Plus, as we shall see, Heywood was more emotionally involving a character, animated in his actions and dialogue. Poole and Dave are both equally subdued, and barely interact with each other, which is another reason it is difficult to become adjusted to them as they are played to be emotionally flat and insular. HAL, despite his laconic delivery, is more animated and displays more character than either of the astronauts.
We've got that pole in the center so in order to get a better idea of orientation we need to line up these first couple of stills, captured from shot 226, like this.
226a turned 180 degrees
227 Alternative view of Frank running, the camera now following him. (56:48)
In shot 227, the camera follows Frank as he runs in the opposite direction of what he had been. Furthermore, not only is Frank running in the opposite direction, but Kubrick has flipped the orientation of the film horizontally. We don't notice the change because the shots of Frank open with him running in an orientation 90 degrees turned from a normal standing view.
We'll call the below shot 227a. As I said, Kubrick has flipped it horizontally from shot 226.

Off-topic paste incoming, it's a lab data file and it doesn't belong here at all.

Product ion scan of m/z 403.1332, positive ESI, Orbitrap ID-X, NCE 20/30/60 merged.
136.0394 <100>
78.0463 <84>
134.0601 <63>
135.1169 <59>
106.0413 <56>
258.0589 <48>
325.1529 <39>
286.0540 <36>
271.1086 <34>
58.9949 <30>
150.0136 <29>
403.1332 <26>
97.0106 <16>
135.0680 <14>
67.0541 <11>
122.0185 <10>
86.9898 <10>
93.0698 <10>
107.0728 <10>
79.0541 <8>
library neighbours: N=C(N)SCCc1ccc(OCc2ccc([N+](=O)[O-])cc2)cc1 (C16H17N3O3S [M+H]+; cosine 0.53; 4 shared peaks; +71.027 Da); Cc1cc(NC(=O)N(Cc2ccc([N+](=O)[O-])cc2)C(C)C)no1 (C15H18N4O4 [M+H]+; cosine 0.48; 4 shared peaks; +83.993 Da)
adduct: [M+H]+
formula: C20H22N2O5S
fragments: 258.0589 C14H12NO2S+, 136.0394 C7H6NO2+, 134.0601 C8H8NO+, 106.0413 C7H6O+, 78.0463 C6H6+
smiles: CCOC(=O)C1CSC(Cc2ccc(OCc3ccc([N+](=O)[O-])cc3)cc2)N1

Kubrick cuts away about here, below. We'll call it shot 227b. There is no break between it and shot 227a. They are one shot.
Below is the scene as it should appear according to the opening shot (226) of Frank Poole's run. It is what happens if we do a horizontal flip of 227a.
Below on the right is shot 227a which Kubrick has flipped horizontally from 226, compared with the proper orientation in shot 226.
Right: 227a which Kubrick has been flipped horizontally from 226 and is not the propere orientation. Left: Shot 226a, which is the proper orientation, but I've turned it 90 degrees clockwise for comparison's sake.
Below is what it looks like if we do the horizontal flip with 227a. We see how this fits in with what we were shown in shot 226. The orientation of the hibernators is now correct.